Zulu Embedded Adds Support for 32- and 64-bit Processors
- By John K. Waters
Azul Systems is expanding the range of microprocessors supported by Zulu Embedded, its open source build of the OpenJDK aimed at Java developers in the embedded systems and Internet of Things (IoT) space, to include multiple 32- and 64-bit embedded processors, the company announced.
A fully supported build of Zulu Embedded for 32-bit ARM processors is available now; the company plans to deliver a build supporting 32-bit PowerPC processors in Q3 of this year, a version for 64-bit ARM processors in Q1 2017, and support for 64-bit versions of the MIPS processor architecture sometime in the future.
"Java is a key enabling technology for the Internet of Things," said 451 Research analyst Christian Renaud in a statement. "Many IoT applications demand real-time performance, and Zulu Embedded's new support of 32-bit ARM architecture enables a number of opportunities and new applications in smart grid, healthcare, transportation and many other applications."
Zulu Embedded has supported both 32- and 64-bit x86 Intel processors since its launch in 2015. In November of that year, Azul partnered with Microsoft to provide a version of the platform for Java developers building IoT apps for Windows 10.
Azul actually created Zulu in collaboration with the Microsoft Open Technologies group (MS Open Tech). The two companies joined forces in 2013 to develop a commercial version of the OpenJDK specification for Windows Server and Windows Azure. Support was added later for a number of Linux distros, including Red Hat Enterprise Linux, SUSE Linux Enterprise Server, Ubuntu Desktop and Server, and CentOS Linux.
The Sunnyvale, Calif.-based company bills itself as the only vendor focused exclusively on the Java runtime. Azul's flagship Zing JVM is based on Oracle's HotSpot JVM, a core component of Java SE. It's a "no-pause" JVM designed to eliminate Garbage Collection (GC) pauses, a long-standing challenge for Java developers. This pauselessness, which Azul calls "generational pauseless garbage collection" (GPGC), enables Java app instances to scale dynamically and reliably. Scott Sellers, CEO and president of Azul Systems, has called GC "the Achilles heel of Java."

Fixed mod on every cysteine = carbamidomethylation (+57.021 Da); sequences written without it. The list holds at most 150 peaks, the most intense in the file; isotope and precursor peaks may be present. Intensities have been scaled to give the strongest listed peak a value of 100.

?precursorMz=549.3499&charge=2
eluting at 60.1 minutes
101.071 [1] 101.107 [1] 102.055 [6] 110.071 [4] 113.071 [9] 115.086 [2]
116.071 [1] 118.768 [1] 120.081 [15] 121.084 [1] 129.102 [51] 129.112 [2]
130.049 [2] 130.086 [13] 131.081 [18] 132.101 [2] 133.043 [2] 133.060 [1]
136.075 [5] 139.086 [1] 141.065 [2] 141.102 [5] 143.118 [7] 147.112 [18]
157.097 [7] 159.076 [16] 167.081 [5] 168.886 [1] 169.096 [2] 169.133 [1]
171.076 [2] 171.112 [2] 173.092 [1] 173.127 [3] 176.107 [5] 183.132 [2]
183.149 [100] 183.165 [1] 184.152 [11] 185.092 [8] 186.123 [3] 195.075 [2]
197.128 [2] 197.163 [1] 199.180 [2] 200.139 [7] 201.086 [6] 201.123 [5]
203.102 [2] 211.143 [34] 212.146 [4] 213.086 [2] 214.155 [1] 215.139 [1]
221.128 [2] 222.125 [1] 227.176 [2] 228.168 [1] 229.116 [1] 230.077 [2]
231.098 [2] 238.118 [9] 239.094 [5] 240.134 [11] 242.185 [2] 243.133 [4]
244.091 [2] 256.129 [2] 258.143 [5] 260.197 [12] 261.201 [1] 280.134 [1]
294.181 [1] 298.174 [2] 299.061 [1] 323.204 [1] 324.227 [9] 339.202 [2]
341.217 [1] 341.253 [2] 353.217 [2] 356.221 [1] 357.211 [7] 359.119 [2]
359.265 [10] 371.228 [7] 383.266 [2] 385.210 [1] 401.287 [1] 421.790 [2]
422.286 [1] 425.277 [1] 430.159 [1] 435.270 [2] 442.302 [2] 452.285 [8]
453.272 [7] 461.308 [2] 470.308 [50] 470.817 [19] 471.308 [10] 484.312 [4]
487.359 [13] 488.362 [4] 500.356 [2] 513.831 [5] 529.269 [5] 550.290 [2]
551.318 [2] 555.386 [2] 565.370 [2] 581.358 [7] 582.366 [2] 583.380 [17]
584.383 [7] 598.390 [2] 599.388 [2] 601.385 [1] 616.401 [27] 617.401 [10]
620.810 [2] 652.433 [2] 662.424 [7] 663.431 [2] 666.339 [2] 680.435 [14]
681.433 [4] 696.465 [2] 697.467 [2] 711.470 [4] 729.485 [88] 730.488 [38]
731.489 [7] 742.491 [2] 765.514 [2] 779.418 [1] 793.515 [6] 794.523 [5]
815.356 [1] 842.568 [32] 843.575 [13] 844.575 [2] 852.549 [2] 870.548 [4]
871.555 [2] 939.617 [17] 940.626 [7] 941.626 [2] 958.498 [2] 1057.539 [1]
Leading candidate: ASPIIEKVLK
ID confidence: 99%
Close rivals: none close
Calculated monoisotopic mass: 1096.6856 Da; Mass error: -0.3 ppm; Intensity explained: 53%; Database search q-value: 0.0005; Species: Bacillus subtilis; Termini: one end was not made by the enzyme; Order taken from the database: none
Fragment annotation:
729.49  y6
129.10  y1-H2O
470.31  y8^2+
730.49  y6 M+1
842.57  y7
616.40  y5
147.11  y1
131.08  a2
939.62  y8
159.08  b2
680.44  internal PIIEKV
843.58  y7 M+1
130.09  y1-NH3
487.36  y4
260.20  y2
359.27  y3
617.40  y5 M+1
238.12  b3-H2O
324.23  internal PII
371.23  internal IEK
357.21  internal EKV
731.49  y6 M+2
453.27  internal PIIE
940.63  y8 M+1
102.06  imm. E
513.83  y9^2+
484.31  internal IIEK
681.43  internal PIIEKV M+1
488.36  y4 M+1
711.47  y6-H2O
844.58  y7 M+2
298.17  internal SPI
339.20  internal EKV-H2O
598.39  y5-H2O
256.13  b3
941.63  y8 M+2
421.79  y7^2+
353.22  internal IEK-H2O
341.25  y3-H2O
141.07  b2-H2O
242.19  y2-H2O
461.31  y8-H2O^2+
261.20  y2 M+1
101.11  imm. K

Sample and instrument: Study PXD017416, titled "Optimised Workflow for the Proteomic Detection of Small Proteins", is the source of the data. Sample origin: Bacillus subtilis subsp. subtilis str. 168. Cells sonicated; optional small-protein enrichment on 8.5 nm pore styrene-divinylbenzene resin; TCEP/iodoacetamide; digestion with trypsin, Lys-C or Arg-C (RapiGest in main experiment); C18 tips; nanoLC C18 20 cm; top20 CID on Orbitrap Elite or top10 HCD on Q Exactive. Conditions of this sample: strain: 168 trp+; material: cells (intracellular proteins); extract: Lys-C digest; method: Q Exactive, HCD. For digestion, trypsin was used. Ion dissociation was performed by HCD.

The embedded and IoT markets are "exploding with new products and devices," Sellers said in a statement, and Zulu Embedded the only open source, standards-based solution for Java developers building software for these markets. "By offering a wide range of processor and operating system support, and delivering customized builds to meet specific embedded requirements, Zulu Embedded is quickly become the de facto standard for developing and commercializing Java-based solutions in the embedded, maker and IoT markets," he said.
The Eclipse Foundation's Internet of Things Working Group comprises a number of Java-based projects, which the Foundation's executive director, Mike Milinkovich, said would benefit from the expanded support of Zulu Embedded for 32-bit ARM processors. "Zulu Embedded will be an important open source option for Java developers building IoT solutions," he said.
John K. Waters is the editor in chief of a number of Converge360.com sites, with a focus on high-end development, AI and future tech. He's been writing about cutting-edge technologies and culture of Silicon Valley for more than two decades, and he's written more than a dozen books. He also co-scripted the documentary film Silicon Valley: A 100 Year Renaissance, which aired on PBS. He can be reached at [email protected].